No Room at the Inn

“While they were there the time came for the baby to be born and she gave birth to her firstborn a son.  She wrapped him in cloths and placed him in a manger because there was no room for them in the inn”.  Luke 2: 6-7.

We read the beautiful story of Jesus’ birth every Christmas, gazing at the cute baby lying in the manger, Mary and Joseph kneeling in humble adoration surrounded by contented sheep, reverent shepherds, the cow and the donkey and perhaps an angel or two fluttering overhead.  It is a serene, peaceful scene and as children we loved it.  We still do!

At the same time, we are very conscious of how extraordinary and revolutionary this birth is.  In recounting the story, the Evangelists are making the point that God, the ruler of the universe, the creator of all that is, was born, not in the luxury and relative safety and security of a royal palace, but in the dirt and damp of a draughty stable because there was no room for him anywhere else.  God, the great I AM, comes to our world as a tiny, helpless human baby – vulnerable, dependent on the air we all breathe and on his mother’s milk.  And there was no room!  St Bonaventure says that in becoming one of us “God bent low – so low as to be humble and hidden in the visible faces of human beings”.

Here we see a God who comes especially close to those who are on the outside; a God who, at his birth is surrounded, not by the rich and powerful, but by simple, humble folk and by the creatures of the fields.  Ilia Delio remarks that in this little baby “we are forced to discover the face of God in all the mess of the world – racial injustice, terrorism, poverty, global warming.  Too often we want a God who will hear our cries and fix things…

But the mystery of Christmas tells us otherwise. It is not that God is deaf to the cry of the poor. It is rather that God is poor. It is not that God does not see our tears, but that God, too, is weeping”. (Ilia Delio: Mercy and the Humility of God).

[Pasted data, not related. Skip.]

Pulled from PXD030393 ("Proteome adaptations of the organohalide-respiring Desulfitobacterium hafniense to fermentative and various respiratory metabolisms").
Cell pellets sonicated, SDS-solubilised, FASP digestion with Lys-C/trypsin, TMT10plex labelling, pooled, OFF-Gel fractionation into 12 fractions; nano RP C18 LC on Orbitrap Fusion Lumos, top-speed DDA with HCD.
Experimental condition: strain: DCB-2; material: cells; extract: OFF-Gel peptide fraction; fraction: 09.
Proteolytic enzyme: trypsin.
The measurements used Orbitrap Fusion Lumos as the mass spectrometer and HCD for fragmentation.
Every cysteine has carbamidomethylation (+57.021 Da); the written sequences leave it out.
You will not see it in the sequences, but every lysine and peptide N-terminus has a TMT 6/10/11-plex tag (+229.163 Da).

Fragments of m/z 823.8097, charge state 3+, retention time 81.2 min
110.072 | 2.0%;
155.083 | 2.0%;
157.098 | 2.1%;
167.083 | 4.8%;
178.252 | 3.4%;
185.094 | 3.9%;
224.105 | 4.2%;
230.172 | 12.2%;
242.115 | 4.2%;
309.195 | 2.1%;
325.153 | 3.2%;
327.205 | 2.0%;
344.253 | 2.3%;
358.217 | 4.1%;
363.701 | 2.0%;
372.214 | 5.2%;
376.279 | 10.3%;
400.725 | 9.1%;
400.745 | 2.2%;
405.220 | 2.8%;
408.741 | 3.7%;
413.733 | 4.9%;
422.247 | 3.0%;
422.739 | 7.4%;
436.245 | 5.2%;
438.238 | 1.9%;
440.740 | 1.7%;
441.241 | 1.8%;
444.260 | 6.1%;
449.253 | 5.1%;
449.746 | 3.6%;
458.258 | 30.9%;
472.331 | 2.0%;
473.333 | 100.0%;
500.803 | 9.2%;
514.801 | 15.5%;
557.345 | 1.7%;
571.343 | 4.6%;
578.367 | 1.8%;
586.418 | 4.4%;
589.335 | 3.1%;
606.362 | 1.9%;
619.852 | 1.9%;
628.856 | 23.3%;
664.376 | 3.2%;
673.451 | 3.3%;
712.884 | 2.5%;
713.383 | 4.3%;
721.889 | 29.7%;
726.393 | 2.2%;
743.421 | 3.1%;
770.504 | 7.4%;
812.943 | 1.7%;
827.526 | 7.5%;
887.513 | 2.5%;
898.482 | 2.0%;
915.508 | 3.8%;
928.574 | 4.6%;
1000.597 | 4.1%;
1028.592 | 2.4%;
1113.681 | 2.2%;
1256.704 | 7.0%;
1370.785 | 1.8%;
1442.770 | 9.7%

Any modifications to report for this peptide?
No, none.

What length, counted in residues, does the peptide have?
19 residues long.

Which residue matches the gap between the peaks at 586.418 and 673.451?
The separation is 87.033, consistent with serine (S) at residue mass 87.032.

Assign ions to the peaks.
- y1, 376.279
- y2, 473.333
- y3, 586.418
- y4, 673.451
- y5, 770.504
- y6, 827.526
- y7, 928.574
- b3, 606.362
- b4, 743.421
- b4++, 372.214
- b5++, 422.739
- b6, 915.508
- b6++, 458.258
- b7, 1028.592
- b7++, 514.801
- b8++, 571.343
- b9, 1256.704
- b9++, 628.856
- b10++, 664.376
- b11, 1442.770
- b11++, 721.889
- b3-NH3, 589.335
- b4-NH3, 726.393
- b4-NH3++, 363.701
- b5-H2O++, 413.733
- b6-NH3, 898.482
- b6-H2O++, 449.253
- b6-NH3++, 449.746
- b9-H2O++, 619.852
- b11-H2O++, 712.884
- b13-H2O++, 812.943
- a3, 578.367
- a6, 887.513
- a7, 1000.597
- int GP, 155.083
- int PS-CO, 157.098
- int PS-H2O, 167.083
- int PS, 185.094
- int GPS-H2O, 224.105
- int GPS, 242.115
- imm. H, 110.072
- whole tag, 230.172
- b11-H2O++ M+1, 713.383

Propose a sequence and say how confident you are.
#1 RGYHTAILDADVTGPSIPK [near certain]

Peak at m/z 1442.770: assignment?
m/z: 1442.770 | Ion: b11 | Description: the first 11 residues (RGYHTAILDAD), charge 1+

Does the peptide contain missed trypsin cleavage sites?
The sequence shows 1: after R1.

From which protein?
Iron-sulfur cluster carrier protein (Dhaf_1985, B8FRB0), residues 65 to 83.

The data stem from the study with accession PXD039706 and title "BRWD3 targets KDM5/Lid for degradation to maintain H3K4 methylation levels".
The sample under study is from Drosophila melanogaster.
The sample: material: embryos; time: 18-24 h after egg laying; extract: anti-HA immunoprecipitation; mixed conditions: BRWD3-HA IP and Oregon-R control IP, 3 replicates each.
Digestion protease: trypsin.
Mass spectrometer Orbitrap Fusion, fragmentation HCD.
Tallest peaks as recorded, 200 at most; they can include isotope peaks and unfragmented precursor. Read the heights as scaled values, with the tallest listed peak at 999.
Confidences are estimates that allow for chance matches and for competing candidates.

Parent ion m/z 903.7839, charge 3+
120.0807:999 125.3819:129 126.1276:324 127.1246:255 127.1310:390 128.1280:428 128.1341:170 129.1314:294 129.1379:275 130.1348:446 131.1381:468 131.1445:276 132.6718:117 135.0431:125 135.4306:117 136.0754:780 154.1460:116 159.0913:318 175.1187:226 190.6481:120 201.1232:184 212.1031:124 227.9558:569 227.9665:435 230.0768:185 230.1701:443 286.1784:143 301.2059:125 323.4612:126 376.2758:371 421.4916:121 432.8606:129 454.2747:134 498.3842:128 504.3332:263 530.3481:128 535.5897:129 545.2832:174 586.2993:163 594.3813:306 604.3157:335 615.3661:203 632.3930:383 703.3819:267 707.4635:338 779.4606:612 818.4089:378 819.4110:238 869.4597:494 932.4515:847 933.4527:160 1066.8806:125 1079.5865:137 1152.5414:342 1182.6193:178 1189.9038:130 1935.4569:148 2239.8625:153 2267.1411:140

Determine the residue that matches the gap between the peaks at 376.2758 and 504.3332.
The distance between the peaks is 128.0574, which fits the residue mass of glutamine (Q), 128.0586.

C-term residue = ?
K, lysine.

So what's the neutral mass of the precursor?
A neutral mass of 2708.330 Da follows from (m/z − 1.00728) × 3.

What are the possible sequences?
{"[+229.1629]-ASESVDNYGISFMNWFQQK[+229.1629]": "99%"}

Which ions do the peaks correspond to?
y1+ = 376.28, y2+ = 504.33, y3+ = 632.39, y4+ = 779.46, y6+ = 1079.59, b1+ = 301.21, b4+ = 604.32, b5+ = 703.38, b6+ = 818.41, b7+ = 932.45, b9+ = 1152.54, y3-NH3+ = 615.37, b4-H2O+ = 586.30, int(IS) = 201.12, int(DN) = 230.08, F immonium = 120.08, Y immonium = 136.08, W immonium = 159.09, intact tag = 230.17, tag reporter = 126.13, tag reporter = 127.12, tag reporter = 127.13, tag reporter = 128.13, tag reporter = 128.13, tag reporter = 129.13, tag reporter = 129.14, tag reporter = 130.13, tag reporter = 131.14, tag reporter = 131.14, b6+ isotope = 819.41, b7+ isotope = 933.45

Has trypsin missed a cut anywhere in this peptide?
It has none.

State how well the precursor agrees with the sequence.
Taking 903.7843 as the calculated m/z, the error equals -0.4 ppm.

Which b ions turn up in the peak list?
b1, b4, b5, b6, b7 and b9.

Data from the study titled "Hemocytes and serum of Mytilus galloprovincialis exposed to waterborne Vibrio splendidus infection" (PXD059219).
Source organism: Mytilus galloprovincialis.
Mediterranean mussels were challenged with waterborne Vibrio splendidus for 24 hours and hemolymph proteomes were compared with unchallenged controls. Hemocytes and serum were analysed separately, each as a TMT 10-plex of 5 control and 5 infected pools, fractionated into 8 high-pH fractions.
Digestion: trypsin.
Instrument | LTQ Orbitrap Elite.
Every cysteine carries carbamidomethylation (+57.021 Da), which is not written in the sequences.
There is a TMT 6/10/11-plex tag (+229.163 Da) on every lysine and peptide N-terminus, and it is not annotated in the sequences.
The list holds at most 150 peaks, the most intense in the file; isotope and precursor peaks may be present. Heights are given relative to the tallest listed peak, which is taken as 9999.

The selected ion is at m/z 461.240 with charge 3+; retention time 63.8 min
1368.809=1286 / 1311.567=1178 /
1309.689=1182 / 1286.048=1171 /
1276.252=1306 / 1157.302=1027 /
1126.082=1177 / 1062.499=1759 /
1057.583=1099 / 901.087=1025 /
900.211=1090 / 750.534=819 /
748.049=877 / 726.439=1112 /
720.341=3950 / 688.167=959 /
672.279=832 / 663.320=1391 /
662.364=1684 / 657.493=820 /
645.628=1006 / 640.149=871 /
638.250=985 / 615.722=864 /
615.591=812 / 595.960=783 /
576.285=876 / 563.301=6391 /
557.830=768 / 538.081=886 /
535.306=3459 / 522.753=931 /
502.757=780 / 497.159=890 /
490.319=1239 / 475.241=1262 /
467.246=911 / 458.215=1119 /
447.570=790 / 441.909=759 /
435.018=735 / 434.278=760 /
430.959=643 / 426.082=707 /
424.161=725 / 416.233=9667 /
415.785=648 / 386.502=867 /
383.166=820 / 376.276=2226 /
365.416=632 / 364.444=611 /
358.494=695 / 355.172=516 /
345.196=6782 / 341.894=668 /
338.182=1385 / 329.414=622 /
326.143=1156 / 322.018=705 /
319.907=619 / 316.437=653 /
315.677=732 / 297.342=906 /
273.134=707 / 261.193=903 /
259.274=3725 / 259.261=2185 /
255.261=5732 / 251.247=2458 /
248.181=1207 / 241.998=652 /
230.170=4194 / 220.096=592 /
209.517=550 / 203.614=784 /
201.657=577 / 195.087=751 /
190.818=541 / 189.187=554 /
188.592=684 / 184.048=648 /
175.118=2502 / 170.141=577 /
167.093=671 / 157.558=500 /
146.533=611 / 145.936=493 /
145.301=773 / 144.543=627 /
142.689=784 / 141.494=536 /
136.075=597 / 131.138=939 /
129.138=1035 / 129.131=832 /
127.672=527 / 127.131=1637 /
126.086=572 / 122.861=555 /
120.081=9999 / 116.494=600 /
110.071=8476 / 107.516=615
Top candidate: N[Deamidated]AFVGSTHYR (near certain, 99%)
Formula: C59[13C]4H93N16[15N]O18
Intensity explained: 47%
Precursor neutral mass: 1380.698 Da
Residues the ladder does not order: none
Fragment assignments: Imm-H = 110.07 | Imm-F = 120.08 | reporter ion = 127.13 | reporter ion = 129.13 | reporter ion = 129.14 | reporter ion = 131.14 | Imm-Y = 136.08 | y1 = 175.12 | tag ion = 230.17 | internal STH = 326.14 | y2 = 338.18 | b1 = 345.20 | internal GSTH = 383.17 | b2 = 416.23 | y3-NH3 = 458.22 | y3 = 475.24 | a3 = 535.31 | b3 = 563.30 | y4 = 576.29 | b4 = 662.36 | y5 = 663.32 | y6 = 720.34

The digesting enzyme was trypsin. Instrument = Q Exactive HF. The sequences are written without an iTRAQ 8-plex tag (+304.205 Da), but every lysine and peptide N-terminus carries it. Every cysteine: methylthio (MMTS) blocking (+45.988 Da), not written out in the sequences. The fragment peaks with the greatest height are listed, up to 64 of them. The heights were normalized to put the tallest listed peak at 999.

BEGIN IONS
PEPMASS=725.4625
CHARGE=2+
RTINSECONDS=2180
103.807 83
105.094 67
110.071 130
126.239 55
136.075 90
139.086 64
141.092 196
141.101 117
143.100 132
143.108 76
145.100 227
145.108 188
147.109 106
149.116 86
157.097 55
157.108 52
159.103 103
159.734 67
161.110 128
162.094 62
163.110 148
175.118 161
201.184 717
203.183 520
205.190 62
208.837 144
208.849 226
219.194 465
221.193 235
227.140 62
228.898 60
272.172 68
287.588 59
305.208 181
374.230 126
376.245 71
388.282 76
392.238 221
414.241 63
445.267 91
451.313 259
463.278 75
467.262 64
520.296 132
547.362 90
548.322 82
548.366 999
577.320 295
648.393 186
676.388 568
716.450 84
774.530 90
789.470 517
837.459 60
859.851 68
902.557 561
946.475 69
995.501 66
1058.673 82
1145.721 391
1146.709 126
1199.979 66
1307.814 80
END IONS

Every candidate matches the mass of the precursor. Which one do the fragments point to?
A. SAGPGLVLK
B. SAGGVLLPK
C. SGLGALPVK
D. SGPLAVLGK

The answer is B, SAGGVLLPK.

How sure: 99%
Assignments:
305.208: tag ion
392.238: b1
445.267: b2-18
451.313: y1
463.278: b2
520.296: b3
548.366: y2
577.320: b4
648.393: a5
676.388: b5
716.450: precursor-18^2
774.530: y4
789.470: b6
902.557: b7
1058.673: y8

And surely God is weeping for all those who are turned away because we say that there is no room – no room in our country, our neighbourhood, our street, our thoughts and lives.  There is no room for the many young women who, like Mary, are often forced to give birth in refugee camps, in the forests or by the side of the road…. We read that among the surging number of migrants fleeing war and persecution are many young women who are forced to have their babies in truly dreadful circumstances — whether it’s in Libya as they wait to cross the sea on rescue ships; or in refugee camps in Greece and Bangladesh or at Budapest’s Keleti train station.  Just recently, the Italian Navy reported that a 5-day-old baby and two women who were nine months pregnant were among 284 rescued from a fishing boat in distress in the Strait of Sicily.

Thomas Merton in his inspiring Advent meditation writes: Into this world, this demented inn, in which there is absolutely no room for him at all, Christ has come uninvited.  But because he cannot be at home in it, because he is out of place in it, – and yet must be in it – his place is with those others who do not belong, who are rejected because they are regarded as weak and with those who are discredited, who are tortured and exterminated.  With those for whom there is no room, Christ is present in this world. He is mysteriously present in those for whom there seems to be nothing but the world at its worst.” (http://merton.org).

May we, as disciples of Jesus who made his home among the outcast, continue to reach out to those for whom there is no room in our world, to those who do not belong and who are denied their rights as persons.  We know that in welcoming and making room for the excluded, refugees, the homeless, we are making room for Christ.